Vårløsning i elven ned fra Tarlebø, innerst i Isdalen

Too often I don’t reach completion with my photo projects: That last step that makes photos shine. Why? Well, laziness maybe, it’s just so much easier not to make that final stage—and anyway, the photos look beautiful on my screen. I know most photographers are prone to the same shortcoming.

What am I talking about? Printing, of course—or at least showing your work to an audience. In the idea of a print lies the concept of the whole process from the very first moment of conceiving an idea of what will one day become a finalized artistic work or expression, to exactly that day, when the work is completed and ready to be displayed and shown to the audience. That is, a print, either hanging on a wall, printed in a magazine, smaller, glossy prints given to friends or relatives or even shared on social media and platforms. Or should I said ought to be. Because in reality with today’s digital world most photos never get out of the computer, we check them when we download them, and process some of them—if we even do that, I know for a fact that too many pictures are kept on the memory cards and never leave the camera—and then we mostly forget about them.

Our photos really deserve better. What is the use of all those images if nobody ever gets to see them? I am guilty of this myself too often, too, although since photography is my profession my work is often printed in magazine. And I think most of you are probably guilty too, even though, like me, you at least have an outlet through your blogs. But I think anyone creating or taking photographs should think more consciously of the completion of one’s work—as should any artist.

Completion is not only about displaying or showing our work, it’s also marking the end of one creative process in order to open up for new ideas and a new flow of work. It’s a mental transition between old and new, which makes us ready to embark on new creative tasks. Photographer Minor White likened the process of the artistic production to the phases of the moon. In the waxing phase, we are building, creating, forming and shaping the world towards its completion. The full moon represents the completion phase. And the waning moon symbolizes a new phase of the cycle: The need for release, to cut the umbilical cord and give the work its own life. For some, until they send their offspring into the world, they are not ready for a new phase of work.

In order to reach this completion and mental readiness for a new cycle, we must pay attention to the finalizing stage of the creative process. For photographers it means we need to get our work printed and displayed. It doesn’t necessarily mean a hard print on the wall, just as duChemin notes in his book The Print and the Process: «I use the word “print” here in the broadest sense, in the sense that Adobe Lightroom, for example, allows us to print to JPG or PDF». As he points out, the important thing is to get our work out there, whether it’s presented on a wall or on our website. He continues: «Ansel Adams called the print the final symphony, though he was referring to actual prints. How we get that symphony is a process and we all have to have our own ways of getting there».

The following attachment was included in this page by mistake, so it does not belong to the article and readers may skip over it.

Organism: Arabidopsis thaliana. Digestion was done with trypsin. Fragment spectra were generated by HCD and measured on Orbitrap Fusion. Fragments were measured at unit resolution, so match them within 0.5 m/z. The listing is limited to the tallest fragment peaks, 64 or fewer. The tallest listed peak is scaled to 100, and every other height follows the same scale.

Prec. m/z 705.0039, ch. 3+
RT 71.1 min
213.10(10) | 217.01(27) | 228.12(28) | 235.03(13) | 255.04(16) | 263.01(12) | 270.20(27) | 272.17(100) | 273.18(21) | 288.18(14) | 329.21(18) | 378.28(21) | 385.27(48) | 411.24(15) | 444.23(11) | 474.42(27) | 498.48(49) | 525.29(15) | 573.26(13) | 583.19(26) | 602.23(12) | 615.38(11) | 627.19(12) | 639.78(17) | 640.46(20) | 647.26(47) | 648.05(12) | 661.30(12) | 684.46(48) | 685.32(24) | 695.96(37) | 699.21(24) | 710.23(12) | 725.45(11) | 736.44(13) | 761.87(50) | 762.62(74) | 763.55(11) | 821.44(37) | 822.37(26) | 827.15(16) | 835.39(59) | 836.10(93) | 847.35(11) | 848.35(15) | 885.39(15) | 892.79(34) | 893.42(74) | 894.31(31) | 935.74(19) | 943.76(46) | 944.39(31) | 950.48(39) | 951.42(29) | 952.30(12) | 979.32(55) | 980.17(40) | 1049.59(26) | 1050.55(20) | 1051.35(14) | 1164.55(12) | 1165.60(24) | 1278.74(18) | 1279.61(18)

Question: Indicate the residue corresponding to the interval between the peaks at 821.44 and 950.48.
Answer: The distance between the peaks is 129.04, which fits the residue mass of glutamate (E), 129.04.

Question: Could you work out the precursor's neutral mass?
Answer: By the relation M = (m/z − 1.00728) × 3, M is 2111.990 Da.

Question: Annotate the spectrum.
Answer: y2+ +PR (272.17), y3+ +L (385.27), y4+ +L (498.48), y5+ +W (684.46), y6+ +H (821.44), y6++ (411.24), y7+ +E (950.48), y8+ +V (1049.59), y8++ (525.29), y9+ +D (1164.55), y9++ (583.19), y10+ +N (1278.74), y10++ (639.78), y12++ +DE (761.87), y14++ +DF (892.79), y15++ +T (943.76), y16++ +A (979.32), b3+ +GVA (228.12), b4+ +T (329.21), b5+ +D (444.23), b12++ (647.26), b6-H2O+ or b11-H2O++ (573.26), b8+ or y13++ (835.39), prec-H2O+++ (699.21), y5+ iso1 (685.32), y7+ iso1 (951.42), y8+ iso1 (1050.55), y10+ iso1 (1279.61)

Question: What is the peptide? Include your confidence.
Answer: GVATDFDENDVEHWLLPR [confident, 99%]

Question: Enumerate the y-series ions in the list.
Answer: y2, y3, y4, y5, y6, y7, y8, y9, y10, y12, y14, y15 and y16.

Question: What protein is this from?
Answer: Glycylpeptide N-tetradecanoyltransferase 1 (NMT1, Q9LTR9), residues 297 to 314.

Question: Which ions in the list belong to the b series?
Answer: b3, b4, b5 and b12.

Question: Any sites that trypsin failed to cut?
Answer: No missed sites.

The completion is also strongly connected to detachment, which I have written about before (Engaged and Detached at the Same Time). With completion we are more easily able to detach from our work, and leave it to itself. Thus we should do the best work we can do in the creative phase up until completion, and then let the rest take care of itself. Or as David Ulrich says in The Widening Stream: «When your works, founded on inner necessity, are completed, release them. Take responsibility for their passage into the world. Put them out there in whatever manner is possible, reasonable and realistic. This stage is important to move on. We must prepare the ground for new actions and fresh insights».

54 thoughts on “Completion

  1. Occasionally I print a photo for a competition at the camera club, but am always surprised what shows up that I didn’t see on the computer. I show my photos on my blog and occasionally on Flickr but dropped FB, because the more time I spend on FB, the less time I spend with people in person. There are photos waiting to be hung on my wall.